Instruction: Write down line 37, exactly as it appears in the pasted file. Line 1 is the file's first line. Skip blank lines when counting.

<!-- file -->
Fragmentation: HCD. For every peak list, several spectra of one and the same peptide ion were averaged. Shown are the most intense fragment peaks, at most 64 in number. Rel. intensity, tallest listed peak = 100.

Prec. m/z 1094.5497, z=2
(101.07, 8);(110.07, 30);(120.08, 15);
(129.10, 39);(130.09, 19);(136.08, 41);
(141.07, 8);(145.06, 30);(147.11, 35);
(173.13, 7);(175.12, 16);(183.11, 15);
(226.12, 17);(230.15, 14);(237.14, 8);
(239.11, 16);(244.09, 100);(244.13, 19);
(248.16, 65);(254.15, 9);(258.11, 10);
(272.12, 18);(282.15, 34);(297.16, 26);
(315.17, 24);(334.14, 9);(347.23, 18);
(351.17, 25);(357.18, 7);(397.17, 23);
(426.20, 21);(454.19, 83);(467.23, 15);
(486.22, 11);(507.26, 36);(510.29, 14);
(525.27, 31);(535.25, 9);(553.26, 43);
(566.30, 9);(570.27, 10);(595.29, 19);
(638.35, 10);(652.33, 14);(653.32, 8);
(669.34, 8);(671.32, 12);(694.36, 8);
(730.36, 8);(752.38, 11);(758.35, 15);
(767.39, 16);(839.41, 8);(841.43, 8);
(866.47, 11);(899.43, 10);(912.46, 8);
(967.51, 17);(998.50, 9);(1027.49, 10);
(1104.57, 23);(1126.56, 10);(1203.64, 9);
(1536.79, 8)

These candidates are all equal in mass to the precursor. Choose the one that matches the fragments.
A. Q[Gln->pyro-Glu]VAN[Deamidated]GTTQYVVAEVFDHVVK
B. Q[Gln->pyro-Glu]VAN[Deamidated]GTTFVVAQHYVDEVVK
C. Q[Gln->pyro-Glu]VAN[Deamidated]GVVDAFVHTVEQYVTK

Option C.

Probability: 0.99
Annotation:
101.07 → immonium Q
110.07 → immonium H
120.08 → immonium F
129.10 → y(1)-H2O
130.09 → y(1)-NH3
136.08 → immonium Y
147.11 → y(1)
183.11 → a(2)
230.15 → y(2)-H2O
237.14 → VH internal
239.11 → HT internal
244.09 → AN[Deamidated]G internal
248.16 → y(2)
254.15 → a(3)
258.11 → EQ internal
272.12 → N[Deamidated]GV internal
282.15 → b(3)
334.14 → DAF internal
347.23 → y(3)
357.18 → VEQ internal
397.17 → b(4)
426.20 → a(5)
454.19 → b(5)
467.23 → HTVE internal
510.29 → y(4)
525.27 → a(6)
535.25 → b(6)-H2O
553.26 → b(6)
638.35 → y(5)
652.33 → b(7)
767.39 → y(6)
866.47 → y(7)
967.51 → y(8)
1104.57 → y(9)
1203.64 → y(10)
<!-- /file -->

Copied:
136.08 → immonium Y